We’ve Got Hives!

Drop everything, dear, and come along.


Image courtesy of Gerard van Schagen via Wikimedia Commons

We’re flying off on a whirlwind tour of shacks and chalets, hovels and halls, cottages and castles worldwide …


Photo by Cristo Vlahos via Wikimedia Commons

Oh, but, no. Not that sort of chalet. The home-sweet-homes we’re hunting aren’t inhabited by humans, honey.


Photo by Skrissh2013 via Wikimedia Commons

Catch the clue?

Each bungalow along our route, big or small, belongs to … bees.

That’s right. We’re traveling around the world in 80 hives!

(Well, okay, maybe not 80, but a bunch of buzzing beauties nonetheless.)

First stop—in alphabetical order, because my sense of direction has never been all that keen—Austria.

Just look at the intricacy of this unique alpine getaway:


Photo by Häferl via Wikimedia Commons

Looking for something more rustic? Try these jungle bungalows in Burkina Faso (a country in western Africa):


Photo by Marco Schmidt via Wikimedia Commons

Or these woodsy log homes in the forest of Sichuan, China:


Photo by Philippe Semanaz via Wikimedia Commons

In Croatia, the communal hives are distinguished by simple signs:


Photo by Lovro Rumiha via Wikimedia Commons

While the hives in the Czech Republic are nothing short of architectural artwork:


Photo by Mpik61 via Wikimedia Commons



Photo by Podzemnik via Wikimedia Commons

In Ethiopia, the bees nest in trees:


Photo by Bernard Gagnon via Wikimedia Commons

French hives are fabulously pastoral, as you might have guessed:


Photo by Myrabella via Wikimedia Commons

In Germany, the accommodations range from humbly traditional skeps to elaborate sculptures:


Photo by Hajotthu via Wikimedia Commons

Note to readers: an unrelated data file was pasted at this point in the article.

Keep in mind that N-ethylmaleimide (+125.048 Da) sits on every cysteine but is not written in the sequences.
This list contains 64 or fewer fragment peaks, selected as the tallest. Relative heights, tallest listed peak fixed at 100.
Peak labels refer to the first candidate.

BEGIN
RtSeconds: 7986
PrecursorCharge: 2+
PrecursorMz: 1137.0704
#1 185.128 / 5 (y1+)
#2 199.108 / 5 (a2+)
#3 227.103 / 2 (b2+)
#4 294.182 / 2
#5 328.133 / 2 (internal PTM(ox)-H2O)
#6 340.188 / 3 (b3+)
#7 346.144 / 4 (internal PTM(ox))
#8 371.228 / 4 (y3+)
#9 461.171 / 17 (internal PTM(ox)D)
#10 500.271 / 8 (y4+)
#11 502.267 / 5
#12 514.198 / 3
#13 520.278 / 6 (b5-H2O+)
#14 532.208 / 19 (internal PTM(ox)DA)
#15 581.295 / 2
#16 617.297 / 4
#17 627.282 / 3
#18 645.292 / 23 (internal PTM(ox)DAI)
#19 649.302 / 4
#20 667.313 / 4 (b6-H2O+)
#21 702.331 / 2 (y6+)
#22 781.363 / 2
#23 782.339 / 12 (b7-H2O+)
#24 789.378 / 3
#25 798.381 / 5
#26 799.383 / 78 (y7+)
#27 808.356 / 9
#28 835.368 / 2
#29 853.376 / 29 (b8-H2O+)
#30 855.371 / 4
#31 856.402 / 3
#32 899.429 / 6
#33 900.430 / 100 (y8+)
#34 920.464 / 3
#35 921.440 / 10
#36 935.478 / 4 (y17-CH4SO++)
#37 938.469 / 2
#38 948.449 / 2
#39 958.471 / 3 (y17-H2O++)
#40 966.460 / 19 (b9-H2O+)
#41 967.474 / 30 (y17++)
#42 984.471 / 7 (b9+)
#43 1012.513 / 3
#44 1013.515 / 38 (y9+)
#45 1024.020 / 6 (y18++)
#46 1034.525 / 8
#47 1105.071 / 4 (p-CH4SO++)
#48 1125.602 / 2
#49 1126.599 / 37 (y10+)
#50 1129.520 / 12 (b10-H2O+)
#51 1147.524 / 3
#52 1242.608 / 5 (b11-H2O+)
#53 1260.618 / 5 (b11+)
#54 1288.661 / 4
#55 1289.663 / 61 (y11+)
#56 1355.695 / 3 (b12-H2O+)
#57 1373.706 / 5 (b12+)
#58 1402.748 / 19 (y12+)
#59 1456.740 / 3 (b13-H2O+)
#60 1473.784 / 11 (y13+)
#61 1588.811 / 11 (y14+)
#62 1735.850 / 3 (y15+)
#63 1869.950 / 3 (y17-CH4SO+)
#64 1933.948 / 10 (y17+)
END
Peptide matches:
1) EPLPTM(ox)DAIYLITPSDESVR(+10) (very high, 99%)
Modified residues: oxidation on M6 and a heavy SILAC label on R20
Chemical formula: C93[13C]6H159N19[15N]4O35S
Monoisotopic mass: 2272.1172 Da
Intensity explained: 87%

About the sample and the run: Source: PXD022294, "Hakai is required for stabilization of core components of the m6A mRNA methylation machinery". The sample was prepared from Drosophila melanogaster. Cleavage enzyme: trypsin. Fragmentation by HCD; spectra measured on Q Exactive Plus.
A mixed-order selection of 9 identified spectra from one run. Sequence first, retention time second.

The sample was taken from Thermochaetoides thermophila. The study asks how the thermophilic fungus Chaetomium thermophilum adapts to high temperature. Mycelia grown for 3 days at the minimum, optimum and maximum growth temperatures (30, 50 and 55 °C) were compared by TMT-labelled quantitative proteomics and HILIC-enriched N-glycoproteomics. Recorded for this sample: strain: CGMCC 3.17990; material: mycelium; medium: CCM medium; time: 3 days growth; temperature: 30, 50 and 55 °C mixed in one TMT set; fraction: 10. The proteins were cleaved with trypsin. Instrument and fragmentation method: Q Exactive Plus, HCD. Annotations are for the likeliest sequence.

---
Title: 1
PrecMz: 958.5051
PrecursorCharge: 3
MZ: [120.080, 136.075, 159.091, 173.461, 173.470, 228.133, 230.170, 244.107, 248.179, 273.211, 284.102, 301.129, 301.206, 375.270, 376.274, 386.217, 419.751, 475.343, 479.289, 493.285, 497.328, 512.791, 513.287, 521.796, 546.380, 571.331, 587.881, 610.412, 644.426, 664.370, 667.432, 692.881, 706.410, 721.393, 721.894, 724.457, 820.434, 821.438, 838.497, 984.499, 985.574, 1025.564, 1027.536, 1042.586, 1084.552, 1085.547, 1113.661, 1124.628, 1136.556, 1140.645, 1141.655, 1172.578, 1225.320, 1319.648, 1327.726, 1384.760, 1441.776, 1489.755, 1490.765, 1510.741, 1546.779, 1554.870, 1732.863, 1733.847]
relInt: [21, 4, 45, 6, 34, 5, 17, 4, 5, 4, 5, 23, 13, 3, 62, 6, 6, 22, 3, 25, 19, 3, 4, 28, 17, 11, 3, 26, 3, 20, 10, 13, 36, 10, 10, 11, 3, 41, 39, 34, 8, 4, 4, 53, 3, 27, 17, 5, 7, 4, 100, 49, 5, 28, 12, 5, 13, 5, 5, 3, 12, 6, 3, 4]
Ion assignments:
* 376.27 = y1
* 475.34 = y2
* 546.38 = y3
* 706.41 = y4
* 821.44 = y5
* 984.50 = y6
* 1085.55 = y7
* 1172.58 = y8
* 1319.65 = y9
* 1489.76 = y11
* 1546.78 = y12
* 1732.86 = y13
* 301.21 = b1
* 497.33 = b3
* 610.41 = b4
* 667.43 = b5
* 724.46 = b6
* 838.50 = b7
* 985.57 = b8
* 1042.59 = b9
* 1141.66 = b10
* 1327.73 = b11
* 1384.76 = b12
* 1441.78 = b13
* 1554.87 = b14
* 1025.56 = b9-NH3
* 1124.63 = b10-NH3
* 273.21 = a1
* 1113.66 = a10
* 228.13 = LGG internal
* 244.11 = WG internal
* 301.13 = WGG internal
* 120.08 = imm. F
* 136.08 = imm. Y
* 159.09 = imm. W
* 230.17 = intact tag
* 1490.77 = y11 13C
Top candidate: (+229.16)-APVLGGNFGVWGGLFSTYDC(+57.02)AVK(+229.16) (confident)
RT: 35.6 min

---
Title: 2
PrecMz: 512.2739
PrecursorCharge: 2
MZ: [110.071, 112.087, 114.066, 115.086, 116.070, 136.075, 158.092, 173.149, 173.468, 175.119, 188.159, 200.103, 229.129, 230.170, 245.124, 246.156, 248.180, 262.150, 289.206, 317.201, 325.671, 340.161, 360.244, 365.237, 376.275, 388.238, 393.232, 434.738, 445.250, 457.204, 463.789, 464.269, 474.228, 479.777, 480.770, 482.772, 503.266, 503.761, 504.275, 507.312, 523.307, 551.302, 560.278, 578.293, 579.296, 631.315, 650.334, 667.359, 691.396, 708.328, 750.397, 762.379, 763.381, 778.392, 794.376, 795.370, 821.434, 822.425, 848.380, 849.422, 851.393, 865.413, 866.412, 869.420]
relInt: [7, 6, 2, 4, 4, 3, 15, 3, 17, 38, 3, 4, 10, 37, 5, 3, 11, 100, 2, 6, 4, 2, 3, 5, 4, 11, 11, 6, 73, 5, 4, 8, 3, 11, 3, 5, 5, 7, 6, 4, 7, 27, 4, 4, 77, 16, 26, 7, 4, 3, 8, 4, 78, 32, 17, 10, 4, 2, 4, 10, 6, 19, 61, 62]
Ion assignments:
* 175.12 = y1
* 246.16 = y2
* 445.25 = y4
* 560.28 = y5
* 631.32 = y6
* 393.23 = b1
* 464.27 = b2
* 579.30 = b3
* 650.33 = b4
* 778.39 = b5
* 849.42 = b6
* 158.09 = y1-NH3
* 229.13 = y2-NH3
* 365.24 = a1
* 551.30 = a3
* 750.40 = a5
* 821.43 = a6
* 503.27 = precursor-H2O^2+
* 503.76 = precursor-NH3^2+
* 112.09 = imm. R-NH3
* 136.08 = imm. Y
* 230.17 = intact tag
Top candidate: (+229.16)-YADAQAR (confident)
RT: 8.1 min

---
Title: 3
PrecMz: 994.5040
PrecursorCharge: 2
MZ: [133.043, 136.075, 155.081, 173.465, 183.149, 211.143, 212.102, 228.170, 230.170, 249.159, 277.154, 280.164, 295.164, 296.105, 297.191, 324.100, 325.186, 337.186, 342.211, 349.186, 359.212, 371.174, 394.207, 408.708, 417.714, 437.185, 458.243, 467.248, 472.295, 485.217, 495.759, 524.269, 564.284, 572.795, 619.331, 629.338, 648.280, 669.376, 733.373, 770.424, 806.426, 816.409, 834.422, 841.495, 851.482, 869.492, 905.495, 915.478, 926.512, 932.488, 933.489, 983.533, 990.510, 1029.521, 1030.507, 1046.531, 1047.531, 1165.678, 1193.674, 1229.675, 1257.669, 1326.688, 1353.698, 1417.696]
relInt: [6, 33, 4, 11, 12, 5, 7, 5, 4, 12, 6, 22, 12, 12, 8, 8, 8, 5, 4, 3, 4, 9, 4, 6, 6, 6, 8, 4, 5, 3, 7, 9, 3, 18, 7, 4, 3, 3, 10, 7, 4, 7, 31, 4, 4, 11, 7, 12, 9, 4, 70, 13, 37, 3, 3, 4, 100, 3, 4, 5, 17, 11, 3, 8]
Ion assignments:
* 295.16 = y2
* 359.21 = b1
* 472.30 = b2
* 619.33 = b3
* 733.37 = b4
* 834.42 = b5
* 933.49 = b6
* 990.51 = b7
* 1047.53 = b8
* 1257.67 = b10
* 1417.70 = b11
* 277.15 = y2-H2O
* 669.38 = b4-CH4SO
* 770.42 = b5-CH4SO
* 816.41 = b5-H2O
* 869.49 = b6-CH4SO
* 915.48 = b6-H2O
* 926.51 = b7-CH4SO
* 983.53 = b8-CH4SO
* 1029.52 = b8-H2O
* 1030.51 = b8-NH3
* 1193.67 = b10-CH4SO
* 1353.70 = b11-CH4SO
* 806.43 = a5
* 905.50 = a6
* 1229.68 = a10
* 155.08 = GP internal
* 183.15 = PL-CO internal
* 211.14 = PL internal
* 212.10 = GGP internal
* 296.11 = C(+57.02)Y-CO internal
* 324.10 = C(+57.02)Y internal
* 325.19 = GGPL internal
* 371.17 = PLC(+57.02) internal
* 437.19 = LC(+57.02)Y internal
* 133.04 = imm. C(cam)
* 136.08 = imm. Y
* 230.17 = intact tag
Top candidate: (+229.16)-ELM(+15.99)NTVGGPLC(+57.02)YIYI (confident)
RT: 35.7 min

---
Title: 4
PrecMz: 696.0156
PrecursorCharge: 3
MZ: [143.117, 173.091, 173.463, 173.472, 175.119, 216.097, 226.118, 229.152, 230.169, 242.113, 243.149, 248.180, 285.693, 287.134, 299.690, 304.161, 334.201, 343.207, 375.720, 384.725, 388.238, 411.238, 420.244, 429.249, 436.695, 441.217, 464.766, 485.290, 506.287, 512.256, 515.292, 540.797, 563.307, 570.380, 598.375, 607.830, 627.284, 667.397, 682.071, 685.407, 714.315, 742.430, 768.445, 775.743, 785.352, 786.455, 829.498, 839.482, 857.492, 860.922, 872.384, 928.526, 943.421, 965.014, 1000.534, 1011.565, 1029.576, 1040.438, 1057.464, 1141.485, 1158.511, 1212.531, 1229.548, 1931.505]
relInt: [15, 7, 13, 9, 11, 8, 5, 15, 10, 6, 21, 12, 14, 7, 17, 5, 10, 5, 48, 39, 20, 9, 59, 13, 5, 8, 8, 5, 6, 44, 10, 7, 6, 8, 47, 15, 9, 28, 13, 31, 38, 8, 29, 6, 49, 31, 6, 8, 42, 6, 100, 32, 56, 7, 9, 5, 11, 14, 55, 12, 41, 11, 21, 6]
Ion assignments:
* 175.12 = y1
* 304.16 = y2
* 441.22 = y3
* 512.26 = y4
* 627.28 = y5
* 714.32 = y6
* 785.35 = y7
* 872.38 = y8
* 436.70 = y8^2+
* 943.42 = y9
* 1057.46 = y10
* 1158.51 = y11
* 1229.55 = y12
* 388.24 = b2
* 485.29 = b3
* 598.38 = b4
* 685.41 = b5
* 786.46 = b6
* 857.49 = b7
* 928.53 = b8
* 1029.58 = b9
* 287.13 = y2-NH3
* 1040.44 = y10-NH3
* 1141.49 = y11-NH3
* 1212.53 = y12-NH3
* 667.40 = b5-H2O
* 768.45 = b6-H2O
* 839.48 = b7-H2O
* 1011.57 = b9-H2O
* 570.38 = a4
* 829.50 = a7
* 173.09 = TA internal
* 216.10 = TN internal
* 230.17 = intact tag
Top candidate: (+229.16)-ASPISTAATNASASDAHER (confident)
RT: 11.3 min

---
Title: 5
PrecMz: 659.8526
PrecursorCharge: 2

Photo by Till F. Teenck via Wikimedia Commons

Have a look at this charming stone community cottage in Hungary:


Photo by Kaboldy via Wikimedia Commons

And, oh, don’t you just love these hand-carved hives in Lithuania?


Photo by Wojsyl via Wikimedia Commons

Polish beehives are as diverse as they are delightful, so let’s linger for a while:


Photo by Mos810 via Wikimedia Commons


Photo by Ciacho5 via Wikimedia Commons


Photo by Antosh via Wikimedia Commons


Photo by Przykuta via Wikimedia Commons


Photo by Kroton via Wikimedia Commons


Photo via DirtGirlWorldTV on Facebook

Now, on to Portugal, where we behold this bark-covered cabin:


Photo by Daniel Feliciano via Wikimedia Commons

In Russia, this hive is a resplendent replica of the Troitsky Monastery in Tyumen:


Photo by Yarrowind via Wikimedia Commons

And, as luck would have it, we may have saved the best for last …


Photo by Reuben Dalke via Wikimedia Commons

If I were a bee, I’d love to stay in Slovenia for a spell, wouldn’t you?

The one country we didn’t tour was the U.S., because I’m leaving that leg of our journey up to you.

If you have—or have seen—a heavenly hive close to home, take me on a virtual visit!


  1. Winnie Nielsen says:

    Wow, these bee hives are wonderful and creative. I love how the various countries have come up with their own unique styles and some of them are architectural prizes! My favorite are the Polish creations. How about the gypsy wagon look? Adorable! Have bees will travel to your orchard. Do you think bees are happier in really cute digs?

  2. Deborah McKissic says:

    I so enjoyed the “bee hive tour”…some of those were so amazing..I think maybe other countries care for the bees in a little bit more special way then we do here in the US…hmm…we should take note of that…how are your bees, Mary Jane? I would love to see photos of your hives! My mom and Dad raised bees on their farm, many hives all painted different colors…bee attracting, of course… along with sheep and hay. Mostly my mom took care of the bees and she also taught beekeeping at a University near them in Va. My girls grew up on their farm…summer visits were so wonderful…my Dad had retired after 35 years working for the government and became a farmer! 19 years of farming before he passed….he so loved the farm…we all so loved the bees and the honey!!

  3. All of these people in these diverse nations really love their bees and they truly show it !I have never seen such works of architectural wonder. What a wonderful travel tour . I’d seen the hives in trees in parts of africa but did not know what they were. The very best honey I’ve eaten is jungle honey from the Amazon Jungles, pitch black and tasted of every tropical flower you’d ever seen.
    The honey in Kenya is high mountain grown like their coffee and is also black as molasses and sweet like coffee blossoms. And our own white Sourwood honey from the Appalachia mountains. As it is said:
    ” Most honey is made by bees. But sourwood is made by bees and angels”. – Carson Brewer, writer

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